personal finance for high schoolers

Banking, Budgeting, and Microeconomics

By Matthew Farrell

July Session: Monday 9 - Friday 13 July, 10.30am-12.30pm

August Session: Monday 6 - Friday 10 August, 10.30am-12.30pm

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In 2008, bad lending and borrowing practices in the housing markets led to the worst financial meltdown since the Great Depression. In response, many states have expanded their economics and personal finance curricula for young students, knowing savvy individuals make better choices for themselves and for the economy. But Washington is still behind the curve, scoring a grade of “C” on the 2017 national report card for high school financial literacy. This course will supplement the economics education students are receiving in the classroom, taking a deeper look into essential skills such as banking, long-term investing, and budgeting.


By the end of the course, students will be able to:

  • Understand how the government crafts fundamental economic policy
  • Create and maintain a personal spending budget
  • Think critically about spending and investment opportunities
  • Understand the principles behind equity markets and investing
  • Rely on this groundwork for future financial learning and economic decisions


This aim of this course is to convey the importance of financial awareness to students while arming them with practical knowledge for navigating first jobs, managing bank accounts, and making informed spending decisions. Students will learn how the government makes economic policy, how businesses and households interact, and how we as individuals fit in to the local economy. They will leave with strategies for budgeting, spending, saving, and investing that will prepare them for financial success down the road.

Weekly Overview

  • Session 1: Spending Decisions and Income
  • Session 2: Economic Systems and Public Finance
  • Session 3: Budgeting and Consumer Skills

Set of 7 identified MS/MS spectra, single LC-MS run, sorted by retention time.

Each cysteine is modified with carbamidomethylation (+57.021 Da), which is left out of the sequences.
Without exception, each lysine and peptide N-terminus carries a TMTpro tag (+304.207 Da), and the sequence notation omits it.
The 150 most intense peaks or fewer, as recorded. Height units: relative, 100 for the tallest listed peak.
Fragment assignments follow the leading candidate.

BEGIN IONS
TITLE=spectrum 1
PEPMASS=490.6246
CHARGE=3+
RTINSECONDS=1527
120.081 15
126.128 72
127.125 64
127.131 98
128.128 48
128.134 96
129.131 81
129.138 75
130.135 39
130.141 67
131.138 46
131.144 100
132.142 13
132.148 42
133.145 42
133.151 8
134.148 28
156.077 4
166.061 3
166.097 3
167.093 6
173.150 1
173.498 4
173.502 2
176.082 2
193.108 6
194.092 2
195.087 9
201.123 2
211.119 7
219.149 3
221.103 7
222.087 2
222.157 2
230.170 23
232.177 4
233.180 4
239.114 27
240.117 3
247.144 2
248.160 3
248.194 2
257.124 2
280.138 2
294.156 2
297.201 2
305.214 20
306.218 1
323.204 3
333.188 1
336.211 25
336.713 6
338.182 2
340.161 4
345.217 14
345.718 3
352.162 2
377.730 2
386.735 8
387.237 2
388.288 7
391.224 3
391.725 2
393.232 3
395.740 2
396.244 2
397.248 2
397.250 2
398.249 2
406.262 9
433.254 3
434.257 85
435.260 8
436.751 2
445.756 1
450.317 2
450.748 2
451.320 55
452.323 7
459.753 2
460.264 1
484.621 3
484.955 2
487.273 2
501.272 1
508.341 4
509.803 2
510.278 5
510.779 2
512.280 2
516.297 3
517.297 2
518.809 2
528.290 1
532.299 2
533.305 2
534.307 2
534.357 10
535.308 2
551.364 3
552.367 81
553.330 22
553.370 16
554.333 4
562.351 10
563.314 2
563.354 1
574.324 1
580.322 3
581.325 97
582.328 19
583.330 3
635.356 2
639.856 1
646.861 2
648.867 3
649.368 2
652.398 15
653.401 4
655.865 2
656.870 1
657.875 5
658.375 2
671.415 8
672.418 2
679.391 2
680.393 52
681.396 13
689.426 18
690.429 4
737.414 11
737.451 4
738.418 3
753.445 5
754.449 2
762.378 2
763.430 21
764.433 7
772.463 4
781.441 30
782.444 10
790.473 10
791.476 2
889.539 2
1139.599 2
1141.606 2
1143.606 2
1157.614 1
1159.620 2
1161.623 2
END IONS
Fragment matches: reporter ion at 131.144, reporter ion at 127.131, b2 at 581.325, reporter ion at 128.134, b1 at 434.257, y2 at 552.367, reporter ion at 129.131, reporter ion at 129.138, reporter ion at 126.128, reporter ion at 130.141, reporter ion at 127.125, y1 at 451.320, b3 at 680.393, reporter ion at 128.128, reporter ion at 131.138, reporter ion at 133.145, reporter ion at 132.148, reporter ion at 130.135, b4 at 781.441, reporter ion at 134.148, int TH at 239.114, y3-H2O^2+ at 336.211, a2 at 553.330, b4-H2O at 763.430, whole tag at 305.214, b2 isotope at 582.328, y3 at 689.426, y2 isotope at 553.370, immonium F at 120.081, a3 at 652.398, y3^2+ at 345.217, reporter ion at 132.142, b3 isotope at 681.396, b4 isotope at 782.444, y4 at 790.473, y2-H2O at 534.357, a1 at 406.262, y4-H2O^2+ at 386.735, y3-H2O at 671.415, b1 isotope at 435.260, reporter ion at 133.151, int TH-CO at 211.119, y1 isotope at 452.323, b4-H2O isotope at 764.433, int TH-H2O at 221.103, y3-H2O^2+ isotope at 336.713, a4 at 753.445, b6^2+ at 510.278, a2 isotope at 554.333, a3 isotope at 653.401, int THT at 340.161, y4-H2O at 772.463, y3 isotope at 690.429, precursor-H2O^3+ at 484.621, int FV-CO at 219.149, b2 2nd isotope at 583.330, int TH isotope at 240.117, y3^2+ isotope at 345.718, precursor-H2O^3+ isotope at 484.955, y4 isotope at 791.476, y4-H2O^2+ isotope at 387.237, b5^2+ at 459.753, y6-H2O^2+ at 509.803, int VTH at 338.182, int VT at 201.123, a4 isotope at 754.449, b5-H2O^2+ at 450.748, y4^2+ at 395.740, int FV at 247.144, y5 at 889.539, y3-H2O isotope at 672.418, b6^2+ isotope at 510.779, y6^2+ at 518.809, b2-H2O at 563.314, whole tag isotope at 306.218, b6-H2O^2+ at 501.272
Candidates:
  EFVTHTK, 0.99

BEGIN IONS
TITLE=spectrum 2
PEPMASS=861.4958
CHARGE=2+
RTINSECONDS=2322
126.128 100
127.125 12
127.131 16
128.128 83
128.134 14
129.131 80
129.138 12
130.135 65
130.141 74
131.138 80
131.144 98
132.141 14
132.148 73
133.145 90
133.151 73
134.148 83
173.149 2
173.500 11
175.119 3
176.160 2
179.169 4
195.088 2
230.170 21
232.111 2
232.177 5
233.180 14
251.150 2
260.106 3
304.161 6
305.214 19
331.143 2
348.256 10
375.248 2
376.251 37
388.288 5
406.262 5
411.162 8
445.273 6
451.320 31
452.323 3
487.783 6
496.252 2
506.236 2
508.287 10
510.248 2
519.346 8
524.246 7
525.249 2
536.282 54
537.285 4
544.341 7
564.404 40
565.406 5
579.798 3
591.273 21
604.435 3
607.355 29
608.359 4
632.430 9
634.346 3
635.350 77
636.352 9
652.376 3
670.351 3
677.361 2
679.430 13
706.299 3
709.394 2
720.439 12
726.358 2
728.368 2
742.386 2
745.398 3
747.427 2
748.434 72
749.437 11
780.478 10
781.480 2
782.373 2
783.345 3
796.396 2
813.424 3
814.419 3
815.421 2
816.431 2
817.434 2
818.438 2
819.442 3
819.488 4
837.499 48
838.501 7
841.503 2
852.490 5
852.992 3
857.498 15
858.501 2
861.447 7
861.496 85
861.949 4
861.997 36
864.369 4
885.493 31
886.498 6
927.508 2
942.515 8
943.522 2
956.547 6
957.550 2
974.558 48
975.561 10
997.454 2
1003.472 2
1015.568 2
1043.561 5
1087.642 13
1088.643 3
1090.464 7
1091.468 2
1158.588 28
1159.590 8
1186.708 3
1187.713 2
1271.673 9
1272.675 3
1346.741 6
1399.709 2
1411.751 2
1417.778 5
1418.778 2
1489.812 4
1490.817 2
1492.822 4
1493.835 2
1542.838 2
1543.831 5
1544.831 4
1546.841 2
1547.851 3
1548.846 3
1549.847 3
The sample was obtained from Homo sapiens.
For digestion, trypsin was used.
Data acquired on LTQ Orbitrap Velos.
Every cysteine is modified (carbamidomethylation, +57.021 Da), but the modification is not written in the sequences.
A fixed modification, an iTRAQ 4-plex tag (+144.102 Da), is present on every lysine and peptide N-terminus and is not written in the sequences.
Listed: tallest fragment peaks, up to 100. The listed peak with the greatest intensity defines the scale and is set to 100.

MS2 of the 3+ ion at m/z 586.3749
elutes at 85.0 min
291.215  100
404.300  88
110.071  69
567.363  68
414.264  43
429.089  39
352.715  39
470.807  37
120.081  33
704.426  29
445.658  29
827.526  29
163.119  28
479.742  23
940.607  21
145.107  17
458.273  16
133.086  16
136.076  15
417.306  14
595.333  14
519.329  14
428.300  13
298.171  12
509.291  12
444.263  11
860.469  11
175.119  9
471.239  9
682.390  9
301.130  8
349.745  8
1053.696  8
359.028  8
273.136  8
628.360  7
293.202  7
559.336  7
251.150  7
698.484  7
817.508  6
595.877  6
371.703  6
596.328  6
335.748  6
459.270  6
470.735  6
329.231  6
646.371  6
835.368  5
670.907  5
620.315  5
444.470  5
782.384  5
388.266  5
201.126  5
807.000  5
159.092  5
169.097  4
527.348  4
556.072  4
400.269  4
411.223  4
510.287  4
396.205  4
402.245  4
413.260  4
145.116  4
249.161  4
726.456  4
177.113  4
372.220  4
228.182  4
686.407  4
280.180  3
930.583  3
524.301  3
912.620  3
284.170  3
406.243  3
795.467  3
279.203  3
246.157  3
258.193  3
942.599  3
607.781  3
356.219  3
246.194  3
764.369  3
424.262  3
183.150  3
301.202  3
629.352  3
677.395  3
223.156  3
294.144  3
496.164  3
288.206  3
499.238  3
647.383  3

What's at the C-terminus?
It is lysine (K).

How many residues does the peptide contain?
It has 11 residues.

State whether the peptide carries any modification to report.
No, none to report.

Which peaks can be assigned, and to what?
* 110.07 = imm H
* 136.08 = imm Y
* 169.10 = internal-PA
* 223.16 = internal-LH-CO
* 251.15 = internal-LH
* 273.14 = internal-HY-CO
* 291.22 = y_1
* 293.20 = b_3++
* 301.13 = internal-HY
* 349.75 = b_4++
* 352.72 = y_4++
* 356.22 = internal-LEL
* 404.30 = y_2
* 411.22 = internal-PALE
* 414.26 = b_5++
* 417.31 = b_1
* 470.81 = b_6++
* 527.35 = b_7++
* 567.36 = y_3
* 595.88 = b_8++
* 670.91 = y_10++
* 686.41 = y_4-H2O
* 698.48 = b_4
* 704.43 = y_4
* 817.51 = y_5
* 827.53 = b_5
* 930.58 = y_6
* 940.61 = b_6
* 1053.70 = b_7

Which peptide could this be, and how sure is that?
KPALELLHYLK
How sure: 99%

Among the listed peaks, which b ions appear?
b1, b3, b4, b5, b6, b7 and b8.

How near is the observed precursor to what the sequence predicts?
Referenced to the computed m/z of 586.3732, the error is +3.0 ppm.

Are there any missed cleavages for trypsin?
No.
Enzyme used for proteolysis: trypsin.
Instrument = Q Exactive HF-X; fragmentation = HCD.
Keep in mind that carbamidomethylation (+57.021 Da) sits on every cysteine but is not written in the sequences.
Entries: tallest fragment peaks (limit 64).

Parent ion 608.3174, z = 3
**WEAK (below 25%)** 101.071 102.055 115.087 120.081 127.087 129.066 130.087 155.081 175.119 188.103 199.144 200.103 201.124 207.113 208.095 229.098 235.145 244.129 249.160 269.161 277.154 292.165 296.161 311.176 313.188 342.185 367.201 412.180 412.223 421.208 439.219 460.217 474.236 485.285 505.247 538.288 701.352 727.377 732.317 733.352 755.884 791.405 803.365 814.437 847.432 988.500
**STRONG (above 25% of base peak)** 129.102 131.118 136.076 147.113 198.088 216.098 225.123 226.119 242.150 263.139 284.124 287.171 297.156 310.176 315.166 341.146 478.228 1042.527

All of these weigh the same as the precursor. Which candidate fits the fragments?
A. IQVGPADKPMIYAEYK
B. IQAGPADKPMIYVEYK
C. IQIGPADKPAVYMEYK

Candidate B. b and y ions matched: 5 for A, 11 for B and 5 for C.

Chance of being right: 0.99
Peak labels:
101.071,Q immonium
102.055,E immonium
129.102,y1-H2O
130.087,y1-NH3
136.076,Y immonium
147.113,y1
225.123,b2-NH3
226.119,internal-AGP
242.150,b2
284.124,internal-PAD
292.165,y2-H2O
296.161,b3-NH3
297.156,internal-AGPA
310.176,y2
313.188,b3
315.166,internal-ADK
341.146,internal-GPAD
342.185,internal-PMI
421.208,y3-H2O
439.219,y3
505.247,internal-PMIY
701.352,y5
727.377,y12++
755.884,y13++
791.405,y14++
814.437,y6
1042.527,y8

• Session 4: Goals, Savings, Interest, and Banking
  • Session 5: Investing and Savings Planning

About Matthew

After earning his Finance degree from the University of Notre Dame’s Mendoza College of Business, Matthew has worked as a tutor for two years in Chicago and Seattle. While at Notre Dame, he analyzed financial statements of Fortune 500 companies and prepared investment reports about projected profitability. He also scored in the 93rd percentile on the Bloomberg Aptitude Test, which measures financial literacy and career skills. He’s coached high-school students on Accounting, Finance, and Microeconomics. Currently, Matthew works as a coach and tutor in Seattle, specializing in ACT and SAT prep.


Hampton Tutors
4500 9th Ave NE, Suite 300, Seattle, WA, 98105



Class may be billable through insurance in some cases; contact Hampton Tutors for further information.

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Terms, conditions and refund policy:
In the event that you must cancel, your payment will be fully refundable until 5 business days prior to the class start date. Cancellations made less than 5 business days in advance of the class will be partially refunded at 50% (for example, $250 refund payment for a $500 class). Cancellations may be made by phone or email.

In the event that we must cancel the class, we will notify you via phone or email and refund you in full.